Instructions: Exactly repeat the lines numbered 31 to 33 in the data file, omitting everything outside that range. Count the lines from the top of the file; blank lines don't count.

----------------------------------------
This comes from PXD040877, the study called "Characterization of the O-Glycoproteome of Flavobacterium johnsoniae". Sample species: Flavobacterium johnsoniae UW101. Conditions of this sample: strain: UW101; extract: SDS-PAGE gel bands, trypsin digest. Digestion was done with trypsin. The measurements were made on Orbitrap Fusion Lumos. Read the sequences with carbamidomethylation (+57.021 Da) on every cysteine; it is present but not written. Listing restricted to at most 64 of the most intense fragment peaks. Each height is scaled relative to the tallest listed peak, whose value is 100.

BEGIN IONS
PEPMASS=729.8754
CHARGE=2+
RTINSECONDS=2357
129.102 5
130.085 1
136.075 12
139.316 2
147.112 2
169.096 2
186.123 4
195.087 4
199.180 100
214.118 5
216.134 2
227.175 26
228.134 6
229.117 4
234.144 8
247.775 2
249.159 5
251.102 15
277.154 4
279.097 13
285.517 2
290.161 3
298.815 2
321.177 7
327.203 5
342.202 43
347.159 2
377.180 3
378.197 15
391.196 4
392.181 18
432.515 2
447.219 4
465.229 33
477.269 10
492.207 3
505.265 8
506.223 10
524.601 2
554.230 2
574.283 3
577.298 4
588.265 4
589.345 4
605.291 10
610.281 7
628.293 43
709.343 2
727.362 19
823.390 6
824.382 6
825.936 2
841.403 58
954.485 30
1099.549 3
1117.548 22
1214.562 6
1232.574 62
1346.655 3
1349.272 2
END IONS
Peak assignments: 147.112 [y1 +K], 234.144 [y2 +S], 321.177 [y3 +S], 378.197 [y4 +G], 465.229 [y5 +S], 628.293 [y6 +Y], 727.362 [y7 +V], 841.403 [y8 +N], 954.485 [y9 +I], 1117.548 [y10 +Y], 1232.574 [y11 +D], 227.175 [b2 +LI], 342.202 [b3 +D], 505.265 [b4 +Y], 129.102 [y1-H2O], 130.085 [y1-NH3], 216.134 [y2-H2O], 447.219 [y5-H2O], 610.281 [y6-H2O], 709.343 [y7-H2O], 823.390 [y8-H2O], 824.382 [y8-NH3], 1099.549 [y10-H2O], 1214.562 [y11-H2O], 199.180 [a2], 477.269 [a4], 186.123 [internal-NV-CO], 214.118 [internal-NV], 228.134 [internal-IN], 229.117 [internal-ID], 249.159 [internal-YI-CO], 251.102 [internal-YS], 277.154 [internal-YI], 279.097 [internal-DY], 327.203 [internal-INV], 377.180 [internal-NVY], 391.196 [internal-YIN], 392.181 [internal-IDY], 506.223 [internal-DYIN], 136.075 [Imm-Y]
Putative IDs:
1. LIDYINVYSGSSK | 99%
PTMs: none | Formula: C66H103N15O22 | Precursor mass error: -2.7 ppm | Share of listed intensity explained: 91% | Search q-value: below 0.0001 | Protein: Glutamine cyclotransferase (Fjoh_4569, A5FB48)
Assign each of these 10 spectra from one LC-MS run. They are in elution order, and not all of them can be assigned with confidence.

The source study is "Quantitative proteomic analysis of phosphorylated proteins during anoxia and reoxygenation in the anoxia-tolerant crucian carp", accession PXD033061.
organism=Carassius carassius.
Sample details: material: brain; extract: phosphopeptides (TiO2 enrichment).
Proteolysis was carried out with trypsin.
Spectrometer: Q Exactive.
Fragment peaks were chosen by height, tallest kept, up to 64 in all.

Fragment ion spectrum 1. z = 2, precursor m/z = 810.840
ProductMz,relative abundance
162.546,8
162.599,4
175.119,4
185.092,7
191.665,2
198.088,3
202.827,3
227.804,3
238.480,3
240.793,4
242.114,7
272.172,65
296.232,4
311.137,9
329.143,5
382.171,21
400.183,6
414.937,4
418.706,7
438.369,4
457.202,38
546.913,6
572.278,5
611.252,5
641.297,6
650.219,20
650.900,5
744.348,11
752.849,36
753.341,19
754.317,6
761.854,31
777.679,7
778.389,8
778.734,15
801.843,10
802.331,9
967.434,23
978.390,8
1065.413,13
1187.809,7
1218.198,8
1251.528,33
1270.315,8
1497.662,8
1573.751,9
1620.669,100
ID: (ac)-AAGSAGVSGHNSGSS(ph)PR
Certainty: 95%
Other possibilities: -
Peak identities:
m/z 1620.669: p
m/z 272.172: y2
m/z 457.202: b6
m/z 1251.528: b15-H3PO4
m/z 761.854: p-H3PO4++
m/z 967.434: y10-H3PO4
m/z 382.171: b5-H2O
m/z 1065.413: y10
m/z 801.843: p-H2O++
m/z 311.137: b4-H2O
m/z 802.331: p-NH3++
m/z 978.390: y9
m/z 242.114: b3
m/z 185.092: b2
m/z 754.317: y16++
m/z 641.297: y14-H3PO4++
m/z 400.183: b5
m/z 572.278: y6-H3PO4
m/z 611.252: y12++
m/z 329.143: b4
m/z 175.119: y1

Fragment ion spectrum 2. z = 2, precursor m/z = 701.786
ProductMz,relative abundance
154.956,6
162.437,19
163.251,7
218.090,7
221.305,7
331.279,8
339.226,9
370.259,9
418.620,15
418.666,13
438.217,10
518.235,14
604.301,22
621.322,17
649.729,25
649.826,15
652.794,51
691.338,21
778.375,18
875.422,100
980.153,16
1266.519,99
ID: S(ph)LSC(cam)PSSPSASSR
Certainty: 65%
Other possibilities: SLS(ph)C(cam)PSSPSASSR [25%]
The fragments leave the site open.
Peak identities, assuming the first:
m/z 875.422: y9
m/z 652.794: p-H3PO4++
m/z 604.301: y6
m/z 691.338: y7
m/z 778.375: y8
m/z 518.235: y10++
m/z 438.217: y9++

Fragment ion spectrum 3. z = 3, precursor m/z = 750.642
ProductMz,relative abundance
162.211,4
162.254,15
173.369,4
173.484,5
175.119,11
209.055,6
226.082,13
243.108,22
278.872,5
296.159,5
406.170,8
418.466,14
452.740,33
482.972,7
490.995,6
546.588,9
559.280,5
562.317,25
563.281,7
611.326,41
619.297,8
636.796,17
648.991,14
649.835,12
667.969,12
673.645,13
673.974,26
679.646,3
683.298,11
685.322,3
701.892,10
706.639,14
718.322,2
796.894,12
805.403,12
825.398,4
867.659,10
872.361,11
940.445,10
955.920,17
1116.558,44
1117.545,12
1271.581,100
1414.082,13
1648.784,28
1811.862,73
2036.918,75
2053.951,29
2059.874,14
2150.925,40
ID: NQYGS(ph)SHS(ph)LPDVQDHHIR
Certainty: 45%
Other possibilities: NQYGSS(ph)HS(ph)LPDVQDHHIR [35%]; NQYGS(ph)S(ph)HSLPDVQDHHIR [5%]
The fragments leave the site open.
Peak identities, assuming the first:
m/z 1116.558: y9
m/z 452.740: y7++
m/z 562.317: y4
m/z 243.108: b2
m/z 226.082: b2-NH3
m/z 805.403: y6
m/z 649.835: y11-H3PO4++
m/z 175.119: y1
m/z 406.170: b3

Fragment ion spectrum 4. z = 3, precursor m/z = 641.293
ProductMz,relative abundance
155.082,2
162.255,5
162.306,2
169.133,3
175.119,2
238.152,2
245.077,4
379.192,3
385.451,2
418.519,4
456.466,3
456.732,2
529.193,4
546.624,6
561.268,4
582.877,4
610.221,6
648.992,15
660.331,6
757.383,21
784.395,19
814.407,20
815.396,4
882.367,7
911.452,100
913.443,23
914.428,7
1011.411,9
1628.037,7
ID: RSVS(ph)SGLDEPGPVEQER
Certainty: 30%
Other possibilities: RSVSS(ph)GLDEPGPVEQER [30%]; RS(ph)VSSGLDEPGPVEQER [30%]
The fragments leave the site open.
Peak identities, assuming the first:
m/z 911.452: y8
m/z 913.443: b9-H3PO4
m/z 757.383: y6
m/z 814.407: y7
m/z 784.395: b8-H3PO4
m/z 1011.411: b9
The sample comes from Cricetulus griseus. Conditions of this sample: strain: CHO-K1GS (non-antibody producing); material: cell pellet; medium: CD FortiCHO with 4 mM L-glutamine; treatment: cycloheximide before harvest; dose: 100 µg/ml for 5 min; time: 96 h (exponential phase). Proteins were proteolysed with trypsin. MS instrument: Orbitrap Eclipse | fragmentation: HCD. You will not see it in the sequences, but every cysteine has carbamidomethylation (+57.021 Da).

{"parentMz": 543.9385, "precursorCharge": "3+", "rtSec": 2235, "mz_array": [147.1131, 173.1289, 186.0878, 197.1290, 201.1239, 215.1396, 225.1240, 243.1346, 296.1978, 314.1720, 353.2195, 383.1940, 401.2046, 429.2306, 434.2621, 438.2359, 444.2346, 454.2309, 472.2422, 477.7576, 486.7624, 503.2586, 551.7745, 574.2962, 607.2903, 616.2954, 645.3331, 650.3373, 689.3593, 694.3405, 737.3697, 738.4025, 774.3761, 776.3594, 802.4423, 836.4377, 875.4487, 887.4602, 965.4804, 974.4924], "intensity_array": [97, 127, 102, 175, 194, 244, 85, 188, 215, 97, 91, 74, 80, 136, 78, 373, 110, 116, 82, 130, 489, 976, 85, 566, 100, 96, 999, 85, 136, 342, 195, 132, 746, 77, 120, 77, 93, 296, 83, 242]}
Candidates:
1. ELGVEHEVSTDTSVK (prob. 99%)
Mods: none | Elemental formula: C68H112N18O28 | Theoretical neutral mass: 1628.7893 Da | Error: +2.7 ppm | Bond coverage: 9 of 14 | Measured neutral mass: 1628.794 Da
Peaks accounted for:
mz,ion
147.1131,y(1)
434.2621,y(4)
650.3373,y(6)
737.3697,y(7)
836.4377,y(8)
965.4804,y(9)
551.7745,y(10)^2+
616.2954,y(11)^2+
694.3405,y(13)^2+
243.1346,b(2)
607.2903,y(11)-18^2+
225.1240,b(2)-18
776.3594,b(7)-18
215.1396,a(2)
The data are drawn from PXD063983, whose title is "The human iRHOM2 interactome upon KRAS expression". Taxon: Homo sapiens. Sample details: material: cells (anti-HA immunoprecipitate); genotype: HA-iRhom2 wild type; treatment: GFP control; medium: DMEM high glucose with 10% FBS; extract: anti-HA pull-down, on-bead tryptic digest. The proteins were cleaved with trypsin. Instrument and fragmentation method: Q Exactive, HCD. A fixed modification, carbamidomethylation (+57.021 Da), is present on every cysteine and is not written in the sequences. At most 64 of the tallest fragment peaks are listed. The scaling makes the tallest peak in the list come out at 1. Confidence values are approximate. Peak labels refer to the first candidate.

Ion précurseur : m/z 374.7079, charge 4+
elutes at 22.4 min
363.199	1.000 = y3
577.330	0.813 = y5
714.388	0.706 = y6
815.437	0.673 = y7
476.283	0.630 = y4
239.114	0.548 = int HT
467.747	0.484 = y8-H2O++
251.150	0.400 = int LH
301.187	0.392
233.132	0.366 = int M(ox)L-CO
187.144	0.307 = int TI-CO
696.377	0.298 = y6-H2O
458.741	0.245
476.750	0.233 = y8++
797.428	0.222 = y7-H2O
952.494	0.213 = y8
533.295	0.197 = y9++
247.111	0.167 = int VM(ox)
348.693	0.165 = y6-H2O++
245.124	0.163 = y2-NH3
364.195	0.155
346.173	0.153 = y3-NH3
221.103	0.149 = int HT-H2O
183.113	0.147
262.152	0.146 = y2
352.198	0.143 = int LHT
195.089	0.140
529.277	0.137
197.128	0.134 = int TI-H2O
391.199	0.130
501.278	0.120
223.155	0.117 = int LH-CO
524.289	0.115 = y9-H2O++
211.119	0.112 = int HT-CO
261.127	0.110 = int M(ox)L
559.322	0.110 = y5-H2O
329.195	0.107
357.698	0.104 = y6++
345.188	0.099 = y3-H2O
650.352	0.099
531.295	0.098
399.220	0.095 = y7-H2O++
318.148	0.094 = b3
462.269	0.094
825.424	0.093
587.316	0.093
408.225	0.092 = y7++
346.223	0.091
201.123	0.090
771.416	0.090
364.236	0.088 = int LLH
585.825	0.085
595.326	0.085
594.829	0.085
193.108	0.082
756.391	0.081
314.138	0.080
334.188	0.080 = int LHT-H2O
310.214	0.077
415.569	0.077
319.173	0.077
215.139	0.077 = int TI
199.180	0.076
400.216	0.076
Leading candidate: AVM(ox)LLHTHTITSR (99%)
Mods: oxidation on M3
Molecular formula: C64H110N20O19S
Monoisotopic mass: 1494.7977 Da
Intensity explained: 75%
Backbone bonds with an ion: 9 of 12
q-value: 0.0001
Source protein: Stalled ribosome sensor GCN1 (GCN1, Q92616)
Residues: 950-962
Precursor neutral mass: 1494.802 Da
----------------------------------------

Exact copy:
342.202 43
347.159 2
377.180 3